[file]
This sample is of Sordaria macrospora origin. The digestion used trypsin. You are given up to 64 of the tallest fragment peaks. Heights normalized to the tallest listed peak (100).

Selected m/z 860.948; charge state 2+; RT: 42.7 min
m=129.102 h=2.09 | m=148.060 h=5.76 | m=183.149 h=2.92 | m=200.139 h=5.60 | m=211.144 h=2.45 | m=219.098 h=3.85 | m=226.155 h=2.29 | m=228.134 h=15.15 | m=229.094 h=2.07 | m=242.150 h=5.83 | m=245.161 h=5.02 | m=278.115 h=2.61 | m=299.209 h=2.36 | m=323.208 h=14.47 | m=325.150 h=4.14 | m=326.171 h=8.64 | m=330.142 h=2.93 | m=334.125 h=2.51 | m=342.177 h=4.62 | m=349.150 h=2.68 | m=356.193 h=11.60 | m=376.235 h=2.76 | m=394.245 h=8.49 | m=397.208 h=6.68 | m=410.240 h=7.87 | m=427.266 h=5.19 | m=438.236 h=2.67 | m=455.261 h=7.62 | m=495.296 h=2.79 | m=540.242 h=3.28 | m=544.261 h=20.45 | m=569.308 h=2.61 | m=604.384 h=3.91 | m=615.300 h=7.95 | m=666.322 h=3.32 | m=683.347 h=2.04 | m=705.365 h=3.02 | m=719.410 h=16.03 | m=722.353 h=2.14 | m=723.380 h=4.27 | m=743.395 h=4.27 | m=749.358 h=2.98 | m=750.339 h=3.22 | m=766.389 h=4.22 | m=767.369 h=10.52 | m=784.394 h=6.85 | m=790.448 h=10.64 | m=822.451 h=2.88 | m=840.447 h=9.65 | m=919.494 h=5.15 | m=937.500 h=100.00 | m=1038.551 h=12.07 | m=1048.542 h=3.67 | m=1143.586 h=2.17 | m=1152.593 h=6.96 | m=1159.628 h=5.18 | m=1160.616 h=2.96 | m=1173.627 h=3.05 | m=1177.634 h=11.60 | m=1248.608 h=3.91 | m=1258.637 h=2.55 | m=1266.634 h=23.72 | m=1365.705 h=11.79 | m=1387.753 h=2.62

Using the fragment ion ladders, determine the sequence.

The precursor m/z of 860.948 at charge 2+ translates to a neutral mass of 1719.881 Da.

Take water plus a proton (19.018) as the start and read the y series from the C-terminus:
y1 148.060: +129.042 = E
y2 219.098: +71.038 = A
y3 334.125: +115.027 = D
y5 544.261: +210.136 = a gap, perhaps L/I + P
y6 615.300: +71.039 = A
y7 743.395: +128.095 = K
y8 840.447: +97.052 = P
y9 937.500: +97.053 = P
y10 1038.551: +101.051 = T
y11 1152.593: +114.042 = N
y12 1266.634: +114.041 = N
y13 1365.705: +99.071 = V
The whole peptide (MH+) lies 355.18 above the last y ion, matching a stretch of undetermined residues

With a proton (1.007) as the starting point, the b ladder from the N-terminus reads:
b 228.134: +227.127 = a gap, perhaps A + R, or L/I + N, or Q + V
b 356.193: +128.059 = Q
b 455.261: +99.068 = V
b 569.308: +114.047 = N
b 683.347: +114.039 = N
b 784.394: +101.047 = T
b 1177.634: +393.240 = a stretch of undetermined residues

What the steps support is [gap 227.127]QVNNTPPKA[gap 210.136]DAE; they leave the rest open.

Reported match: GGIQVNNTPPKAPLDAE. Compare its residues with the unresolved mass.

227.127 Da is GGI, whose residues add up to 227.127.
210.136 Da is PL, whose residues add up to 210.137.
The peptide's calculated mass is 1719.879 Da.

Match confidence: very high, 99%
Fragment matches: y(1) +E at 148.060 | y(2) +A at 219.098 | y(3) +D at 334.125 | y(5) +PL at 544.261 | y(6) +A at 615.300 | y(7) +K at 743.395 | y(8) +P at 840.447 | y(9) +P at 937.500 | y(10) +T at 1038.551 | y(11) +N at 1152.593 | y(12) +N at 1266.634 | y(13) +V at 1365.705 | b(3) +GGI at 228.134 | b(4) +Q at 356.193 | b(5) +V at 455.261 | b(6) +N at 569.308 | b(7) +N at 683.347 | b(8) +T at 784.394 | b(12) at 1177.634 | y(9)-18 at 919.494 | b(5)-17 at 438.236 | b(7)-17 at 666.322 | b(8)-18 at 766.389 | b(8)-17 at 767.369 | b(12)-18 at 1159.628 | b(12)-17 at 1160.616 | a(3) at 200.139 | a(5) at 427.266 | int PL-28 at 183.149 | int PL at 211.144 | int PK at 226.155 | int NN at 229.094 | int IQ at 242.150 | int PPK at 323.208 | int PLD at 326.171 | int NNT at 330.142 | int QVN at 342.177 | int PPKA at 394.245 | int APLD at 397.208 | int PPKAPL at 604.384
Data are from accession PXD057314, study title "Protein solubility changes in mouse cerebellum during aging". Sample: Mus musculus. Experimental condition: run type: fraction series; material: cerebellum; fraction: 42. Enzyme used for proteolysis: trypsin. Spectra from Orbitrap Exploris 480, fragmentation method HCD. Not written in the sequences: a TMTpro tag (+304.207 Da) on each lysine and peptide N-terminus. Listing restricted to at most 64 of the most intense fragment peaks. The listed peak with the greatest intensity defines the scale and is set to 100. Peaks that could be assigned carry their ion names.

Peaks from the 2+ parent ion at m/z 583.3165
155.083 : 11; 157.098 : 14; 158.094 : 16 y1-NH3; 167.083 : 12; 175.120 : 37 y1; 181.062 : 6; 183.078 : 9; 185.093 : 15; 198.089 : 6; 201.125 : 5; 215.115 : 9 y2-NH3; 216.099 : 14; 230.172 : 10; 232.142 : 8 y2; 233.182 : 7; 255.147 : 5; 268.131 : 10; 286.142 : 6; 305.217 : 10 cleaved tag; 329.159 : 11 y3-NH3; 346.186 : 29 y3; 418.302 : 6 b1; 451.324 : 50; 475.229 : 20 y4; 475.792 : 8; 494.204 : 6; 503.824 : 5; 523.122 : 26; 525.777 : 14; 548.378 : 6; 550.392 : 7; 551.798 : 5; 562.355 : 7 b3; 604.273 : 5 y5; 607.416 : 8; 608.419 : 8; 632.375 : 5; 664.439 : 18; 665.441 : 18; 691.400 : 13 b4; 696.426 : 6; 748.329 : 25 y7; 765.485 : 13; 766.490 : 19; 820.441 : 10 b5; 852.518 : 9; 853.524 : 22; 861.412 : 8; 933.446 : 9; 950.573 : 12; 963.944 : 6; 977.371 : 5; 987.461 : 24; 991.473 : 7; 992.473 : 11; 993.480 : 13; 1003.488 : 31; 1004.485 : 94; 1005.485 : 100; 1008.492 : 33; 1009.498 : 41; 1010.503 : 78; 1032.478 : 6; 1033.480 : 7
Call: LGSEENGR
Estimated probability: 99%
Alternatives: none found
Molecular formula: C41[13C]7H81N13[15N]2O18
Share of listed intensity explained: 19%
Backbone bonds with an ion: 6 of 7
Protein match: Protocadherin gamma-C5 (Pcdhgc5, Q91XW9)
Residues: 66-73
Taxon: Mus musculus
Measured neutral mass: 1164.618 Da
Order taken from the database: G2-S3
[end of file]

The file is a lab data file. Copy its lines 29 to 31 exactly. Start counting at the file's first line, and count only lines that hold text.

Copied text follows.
Reported match: GGIQVNNTPPKAPLDAE. Compare its residues with the unresolved mass.

227.127 Da is GGI, whose residues add up to 227.127.
210.136 Da is PL, whose residues add up to 210.137.